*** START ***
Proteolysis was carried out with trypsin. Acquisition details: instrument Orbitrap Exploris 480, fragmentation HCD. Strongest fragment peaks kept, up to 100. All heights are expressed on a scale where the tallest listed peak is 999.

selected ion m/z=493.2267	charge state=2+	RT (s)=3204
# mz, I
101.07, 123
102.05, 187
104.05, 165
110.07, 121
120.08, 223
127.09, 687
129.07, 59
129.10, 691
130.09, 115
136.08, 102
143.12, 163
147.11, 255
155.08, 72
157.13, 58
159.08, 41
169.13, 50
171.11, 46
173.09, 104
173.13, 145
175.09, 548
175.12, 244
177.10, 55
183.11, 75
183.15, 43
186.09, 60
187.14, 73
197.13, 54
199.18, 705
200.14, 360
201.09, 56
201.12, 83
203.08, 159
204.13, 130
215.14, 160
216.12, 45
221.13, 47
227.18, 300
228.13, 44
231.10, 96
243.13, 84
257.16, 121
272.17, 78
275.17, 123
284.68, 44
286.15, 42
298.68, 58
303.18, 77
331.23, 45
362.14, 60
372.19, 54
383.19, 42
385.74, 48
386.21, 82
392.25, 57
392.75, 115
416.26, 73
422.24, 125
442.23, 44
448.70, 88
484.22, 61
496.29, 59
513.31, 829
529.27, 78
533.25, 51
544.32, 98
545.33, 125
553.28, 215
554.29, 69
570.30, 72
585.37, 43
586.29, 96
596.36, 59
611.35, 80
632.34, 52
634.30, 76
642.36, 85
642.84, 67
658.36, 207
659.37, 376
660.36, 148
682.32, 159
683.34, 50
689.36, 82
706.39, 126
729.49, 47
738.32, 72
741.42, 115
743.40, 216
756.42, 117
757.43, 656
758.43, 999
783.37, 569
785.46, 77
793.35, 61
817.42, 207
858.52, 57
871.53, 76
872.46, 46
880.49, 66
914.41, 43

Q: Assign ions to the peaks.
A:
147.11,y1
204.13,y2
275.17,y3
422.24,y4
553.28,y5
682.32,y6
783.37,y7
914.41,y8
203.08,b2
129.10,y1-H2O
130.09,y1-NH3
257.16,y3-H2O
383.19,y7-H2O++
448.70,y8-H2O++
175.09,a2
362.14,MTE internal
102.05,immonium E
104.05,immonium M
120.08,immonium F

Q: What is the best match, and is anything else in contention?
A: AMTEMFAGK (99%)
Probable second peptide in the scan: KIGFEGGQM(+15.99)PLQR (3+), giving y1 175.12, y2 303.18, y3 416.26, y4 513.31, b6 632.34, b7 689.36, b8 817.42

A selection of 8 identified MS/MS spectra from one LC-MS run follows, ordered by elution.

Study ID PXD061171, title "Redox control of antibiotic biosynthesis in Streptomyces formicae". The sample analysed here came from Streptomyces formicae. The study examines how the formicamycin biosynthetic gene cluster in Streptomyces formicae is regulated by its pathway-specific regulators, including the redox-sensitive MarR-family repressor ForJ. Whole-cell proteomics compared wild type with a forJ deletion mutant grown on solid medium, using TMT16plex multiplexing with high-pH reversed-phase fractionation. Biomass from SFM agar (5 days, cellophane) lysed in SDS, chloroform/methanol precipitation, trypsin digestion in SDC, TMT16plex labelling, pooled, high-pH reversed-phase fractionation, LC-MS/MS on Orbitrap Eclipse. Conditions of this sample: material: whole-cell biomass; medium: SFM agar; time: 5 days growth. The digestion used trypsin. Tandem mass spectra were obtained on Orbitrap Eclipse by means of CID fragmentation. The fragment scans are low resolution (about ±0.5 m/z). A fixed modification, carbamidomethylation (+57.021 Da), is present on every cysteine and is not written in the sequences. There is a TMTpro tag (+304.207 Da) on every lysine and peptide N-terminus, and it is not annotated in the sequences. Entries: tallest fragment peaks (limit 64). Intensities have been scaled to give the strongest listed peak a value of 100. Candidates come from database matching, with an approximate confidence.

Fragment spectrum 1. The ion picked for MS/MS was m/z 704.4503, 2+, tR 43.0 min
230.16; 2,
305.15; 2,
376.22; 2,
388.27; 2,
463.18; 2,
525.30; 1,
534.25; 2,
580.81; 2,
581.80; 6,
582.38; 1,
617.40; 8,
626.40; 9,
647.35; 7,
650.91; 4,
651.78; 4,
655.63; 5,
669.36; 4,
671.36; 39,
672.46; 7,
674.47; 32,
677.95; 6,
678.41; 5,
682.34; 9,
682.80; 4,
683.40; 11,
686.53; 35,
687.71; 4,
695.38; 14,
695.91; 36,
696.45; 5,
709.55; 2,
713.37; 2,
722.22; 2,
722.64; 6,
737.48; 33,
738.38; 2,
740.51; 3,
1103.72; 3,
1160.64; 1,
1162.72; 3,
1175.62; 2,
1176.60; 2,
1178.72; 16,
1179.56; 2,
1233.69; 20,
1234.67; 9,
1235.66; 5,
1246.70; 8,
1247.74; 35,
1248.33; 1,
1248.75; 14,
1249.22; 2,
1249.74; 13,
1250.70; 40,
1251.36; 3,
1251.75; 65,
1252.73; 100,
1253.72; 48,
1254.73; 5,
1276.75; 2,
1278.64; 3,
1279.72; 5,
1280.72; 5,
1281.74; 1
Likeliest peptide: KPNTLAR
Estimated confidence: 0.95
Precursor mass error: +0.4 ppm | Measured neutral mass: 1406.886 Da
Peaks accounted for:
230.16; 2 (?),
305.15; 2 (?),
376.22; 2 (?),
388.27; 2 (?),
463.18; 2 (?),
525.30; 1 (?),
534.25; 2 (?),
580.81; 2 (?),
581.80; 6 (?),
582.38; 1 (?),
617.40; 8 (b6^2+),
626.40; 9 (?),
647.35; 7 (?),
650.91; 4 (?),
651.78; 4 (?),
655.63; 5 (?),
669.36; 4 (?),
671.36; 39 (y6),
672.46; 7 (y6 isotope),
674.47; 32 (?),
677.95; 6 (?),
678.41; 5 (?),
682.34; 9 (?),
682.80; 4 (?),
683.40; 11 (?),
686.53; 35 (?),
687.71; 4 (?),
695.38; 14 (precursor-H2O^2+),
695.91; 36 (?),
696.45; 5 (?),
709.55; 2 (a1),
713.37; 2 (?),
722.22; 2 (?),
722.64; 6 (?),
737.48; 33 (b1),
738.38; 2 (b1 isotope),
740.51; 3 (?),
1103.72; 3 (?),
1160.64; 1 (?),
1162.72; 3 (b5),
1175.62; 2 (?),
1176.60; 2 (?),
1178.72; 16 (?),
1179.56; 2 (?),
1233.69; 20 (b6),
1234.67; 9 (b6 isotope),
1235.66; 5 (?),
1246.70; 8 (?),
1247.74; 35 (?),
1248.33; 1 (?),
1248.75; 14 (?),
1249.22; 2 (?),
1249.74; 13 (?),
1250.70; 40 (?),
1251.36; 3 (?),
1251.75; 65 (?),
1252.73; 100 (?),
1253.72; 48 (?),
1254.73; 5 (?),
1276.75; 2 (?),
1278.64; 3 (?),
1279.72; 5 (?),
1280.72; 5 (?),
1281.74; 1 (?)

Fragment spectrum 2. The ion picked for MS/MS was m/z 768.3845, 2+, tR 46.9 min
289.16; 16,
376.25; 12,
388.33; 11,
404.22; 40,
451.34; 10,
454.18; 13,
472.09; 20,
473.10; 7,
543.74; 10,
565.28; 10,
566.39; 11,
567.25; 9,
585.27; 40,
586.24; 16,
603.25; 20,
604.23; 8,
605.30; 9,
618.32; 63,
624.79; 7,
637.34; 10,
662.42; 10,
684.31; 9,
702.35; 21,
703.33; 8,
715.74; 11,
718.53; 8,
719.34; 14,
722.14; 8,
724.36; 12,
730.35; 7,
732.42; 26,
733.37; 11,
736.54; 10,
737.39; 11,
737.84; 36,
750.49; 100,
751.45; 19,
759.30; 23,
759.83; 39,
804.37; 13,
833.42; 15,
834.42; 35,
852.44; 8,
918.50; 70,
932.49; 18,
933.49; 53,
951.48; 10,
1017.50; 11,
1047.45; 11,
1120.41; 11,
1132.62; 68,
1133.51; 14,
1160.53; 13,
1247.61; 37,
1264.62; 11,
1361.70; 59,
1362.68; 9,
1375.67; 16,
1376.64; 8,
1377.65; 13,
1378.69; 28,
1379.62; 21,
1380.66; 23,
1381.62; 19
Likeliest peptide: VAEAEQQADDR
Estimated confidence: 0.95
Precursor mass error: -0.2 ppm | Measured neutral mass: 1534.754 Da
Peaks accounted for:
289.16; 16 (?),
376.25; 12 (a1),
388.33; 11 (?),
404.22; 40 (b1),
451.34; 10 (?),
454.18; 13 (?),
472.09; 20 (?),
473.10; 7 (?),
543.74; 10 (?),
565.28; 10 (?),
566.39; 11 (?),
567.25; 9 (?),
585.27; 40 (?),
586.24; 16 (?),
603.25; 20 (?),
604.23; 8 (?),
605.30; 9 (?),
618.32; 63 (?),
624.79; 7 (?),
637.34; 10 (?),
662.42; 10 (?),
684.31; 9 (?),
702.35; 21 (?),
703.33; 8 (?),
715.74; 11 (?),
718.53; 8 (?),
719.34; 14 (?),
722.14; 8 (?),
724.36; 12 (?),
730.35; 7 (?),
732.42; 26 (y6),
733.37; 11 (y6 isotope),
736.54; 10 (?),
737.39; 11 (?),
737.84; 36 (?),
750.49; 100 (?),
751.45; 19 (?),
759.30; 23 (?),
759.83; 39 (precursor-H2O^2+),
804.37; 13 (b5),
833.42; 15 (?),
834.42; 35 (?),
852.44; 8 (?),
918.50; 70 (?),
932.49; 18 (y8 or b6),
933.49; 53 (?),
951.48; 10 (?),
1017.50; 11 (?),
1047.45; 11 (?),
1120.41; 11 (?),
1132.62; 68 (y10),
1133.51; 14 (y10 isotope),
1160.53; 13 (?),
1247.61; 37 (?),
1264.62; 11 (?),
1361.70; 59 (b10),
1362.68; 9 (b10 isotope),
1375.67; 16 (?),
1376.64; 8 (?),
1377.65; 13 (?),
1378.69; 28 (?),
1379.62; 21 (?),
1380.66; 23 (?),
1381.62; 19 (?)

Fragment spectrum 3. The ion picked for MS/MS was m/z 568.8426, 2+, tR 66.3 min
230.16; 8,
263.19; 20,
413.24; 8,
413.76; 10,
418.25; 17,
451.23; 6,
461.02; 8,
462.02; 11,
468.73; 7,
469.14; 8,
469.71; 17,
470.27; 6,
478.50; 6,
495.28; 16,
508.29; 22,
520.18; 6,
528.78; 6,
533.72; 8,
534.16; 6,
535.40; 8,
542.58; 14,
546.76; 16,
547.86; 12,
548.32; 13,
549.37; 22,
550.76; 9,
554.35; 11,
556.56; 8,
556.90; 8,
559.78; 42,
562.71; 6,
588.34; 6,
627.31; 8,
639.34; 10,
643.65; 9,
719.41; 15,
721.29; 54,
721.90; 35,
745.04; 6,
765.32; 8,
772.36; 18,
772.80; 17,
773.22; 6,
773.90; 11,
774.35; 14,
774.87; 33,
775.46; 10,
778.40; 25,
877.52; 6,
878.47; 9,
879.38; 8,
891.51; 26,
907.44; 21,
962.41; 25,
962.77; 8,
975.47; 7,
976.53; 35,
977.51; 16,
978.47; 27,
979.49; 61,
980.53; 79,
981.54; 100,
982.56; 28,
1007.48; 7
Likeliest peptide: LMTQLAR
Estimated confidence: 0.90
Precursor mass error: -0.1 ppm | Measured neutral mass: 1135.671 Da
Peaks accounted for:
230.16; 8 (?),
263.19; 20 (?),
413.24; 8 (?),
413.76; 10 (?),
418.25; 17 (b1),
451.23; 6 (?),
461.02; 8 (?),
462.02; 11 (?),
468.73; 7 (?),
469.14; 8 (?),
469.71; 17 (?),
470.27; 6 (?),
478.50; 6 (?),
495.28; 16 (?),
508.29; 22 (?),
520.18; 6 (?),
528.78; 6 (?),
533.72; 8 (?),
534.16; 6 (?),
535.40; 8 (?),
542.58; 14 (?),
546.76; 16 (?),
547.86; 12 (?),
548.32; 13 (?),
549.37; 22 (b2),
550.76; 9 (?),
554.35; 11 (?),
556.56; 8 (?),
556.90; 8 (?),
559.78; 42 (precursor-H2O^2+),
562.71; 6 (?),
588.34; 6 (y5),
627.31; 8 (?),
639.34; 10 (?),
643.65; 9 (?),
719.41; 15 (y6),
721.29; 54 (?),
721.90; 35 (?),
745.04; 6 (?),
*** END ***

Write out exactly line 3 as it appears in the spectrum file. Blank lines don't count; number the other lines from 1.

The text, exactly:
# mz, I